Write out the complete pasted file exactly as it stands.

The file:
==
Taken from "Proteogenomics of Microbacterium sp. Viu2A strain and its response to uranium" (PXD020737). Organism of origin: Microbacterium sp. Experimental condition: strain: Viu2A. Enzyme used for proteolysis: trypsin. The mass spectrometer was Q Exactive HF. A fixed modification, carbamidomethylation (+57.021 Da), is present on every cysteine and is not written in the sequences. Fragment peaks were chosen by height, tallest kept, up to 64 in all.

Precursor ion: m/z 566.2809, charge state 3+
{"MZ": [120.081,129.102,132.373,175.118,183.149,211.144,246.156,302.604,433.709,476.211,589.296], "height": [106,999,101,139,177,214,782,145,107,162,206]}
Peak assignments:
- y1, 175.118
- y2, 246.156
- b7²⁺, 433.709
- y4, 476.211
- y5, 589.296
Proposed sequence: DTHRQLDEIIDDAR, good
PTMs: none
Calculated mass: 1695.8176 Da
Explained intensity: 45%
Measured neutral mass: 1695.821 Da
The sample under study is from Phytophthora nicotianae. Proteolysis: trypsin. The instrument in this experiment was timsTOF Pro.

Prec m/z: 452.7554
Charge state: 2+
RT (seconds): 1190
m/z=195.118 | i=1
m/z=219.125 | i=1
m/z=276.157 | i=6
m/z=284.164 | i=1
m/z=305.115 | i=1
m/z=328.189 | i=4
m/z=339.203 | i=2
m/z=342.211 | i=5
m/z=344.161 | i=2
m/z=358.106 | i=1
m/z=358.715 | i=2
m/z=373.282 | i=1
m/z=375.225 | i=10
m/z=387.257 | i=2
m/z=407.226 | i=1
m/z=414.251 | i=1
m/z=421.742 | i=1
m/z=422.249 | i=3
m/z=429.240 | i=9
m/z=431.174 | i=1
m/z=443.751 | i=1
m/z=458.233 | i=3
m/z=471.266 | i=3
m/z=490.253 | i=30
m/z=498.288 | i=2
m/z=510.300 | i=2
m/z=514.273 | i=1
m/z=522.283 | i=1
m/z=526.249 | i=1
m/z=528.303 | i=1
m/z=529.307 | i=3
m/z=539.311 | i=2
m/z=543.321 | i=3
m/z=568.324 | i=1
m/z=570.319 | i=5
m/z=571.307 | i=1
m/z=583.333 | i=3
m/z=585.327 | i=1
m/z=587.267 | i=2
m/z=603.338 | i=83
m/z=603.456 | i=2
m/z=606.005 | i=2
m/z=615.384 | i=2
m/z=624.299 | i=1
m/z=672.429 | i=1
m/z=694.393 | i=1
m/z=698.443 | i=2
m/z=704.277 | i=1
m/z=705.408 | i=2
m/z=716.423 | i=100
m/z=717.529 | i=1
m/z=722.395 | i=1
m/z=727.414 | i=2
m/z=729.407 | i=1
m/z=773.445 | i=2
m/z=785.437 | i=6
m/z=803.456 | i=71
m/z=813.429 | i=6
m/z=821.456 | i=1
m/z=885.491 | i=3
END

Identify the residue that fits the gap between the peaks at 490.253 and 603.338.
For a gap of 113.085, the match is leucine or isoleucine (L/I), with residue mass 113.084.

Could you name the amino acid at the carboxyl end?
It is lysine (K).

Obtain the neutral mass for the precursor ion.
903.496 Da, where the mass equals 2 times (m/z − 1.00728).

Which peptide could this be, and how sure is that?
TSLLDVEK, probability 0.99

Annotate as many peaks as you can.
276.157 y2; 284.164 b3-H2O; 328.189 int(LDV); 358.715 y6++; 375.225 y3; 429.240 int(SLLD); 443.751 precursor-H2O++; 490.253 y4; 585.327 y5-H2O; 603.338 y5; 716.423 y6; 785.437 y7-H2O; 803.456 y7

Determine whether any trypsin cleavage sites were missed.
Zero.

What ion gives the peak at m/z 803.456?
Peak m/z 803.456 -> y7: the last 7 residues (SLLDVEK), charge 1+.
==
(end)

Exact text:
Taken from "Proteogenomics of Microbacterium sp. Viu2A strain and its response to uranium" (PXD020737). Organism of origin: Microbacterium sp. Experimental condition: strain: Viu2A. Enzyme used for proteolysis: trypsin. The mass spectrometer was Q Exactive HF. A fixed modification, carbamidomethylation (+57.021 Da), is present on every cysteine and is not written in the sequences. Fragment peaks were chosen by height, tallest kept, up to 64 in all.

Precursor ion: m/z 566.2809, charge state 3+
{"MZ": [120.081,129.102,132.373,175.118,183.149,211.144,246.156,302.604,433.709,476.211,589.296], "height": [106,999,101,139,177,214,782,145,107,162,206]}
Peak assignments:
- y1, 175.118
- y2, 246.156
- b7²⁺, 433.709
- y4, 476.211
- y5, 589.296
Proposed sequence: DTHRQLDEIIDDAR, good
PTMs: none
Calculated mass: 1695.8176 Da
Explained intensity: 45%
Measured neutral mass: 1695.821 Da
The sample under study is from Phytophthora nicotianae. Proteolysis: trypsin. The instrument in this experiment was timsTOF Pro.

Prec m/z: 452.7554
Charge state: 2+
RT (seconds): 1190
m/z=195.118 | i=1
m/z=219.125 | i=1
m/z=276.157 | i=6
m/z=284.164 | i=1
m/z=305.115 | i=1
m/z=328.189 | i=4
m/z=339.203 | i=2
m/z=342.211 | i=5
m/z=344.161 | i=2
m/z=358.106 | i=1
m/z=358.715 | i=2
m/z=373.282 | i=1
m/z=375.225 | i=10
m/z=387.257 | i=2
m/z=407.226 | i=1
m/z=414.251 | i=1
m/z=421.742 | i=1
m/z=422.249 | i=3
m/z=429.240 | i=9
m/z=431.174 | i=1
m/z=443.751 | i=1
m/z=458.233 | i=3
m/z=471.266 | i=3
m/z=490.253 | i=30
m/z=498.288 | i=2
m/z=510.300 | i=2
m/z=514.273 | i=1
m/z=522.283 | i=1
m/z=526.249 | i=1
m/z=528.303 | i=1
m/z=529.307 | i=3
m/z=539.311 | i=2
m/z=543.321 | i=3
m/z=568.324 | i=1
m/z=570.319 | i=5
m/z=571.307 | i=1
m/z=583.333 | i=3
m/z=585.327 | i=1
m/z=587.267 | i=2
m/z=603.338 | i=83
m/z=603.456 | i=2
m/z=606.005 | i=2
m/z=615.384 | i=2
m/z=624.299 | i=1
m/z=672.429 | i=1
m/z=694.393 | i=1
m/z=698.443 | i=2
m/z=704.277 | i=1
m/z=705.408 | i=2
m/z=716.423 | i=100
m/z=717.529 | i=1
m/z=722.395 | i=1
m/z=727.414 | i=2
m/z=729.407 | i=1
m/z=773.445 | i=2
m/z=785.437 | i=6
m/z=803.456 | i=71
m/z=813.429 | i=6
m/z=821.456 | i=1
m/z=885.491 | i=3
END

Identify the residue that fits the gap between the peaks at 490.253 and 603.338.
For a gap of 113.085, the match is leucine or isoleucine (L/I), with residue mass 113.084.

Could you name the amino acid at the carboxyl end?
It is lysine (K).

Obtain the neutral mass for the precursor ion.
903.496 Da, where the mass equals 2 times (m/z − 1.00728).

Which peptide could this be, and how sure is that?
TSLLDVEK, probability 0.99

Annotate as many peaks as you can.
276.157 y2; 284.164 b3-H2O; 328.189 int(LDV); 358.715 y6++; 375.225 y3; 429.240 int(SLLD); 443.751 precursor-H2O++; 490.253 y4; 585.327 y5-H2O; 603.338 y5; 716.423 y6; 785.437 y7-H2O; 803.456 y7

Determine whether any trypsin cleavage sites were missed.
Zero.

What ion gives the peak at m/z 803.456?
Peak m/z 803.456 -> y7: the last 7 residues (SLLDVEK), charge 1+.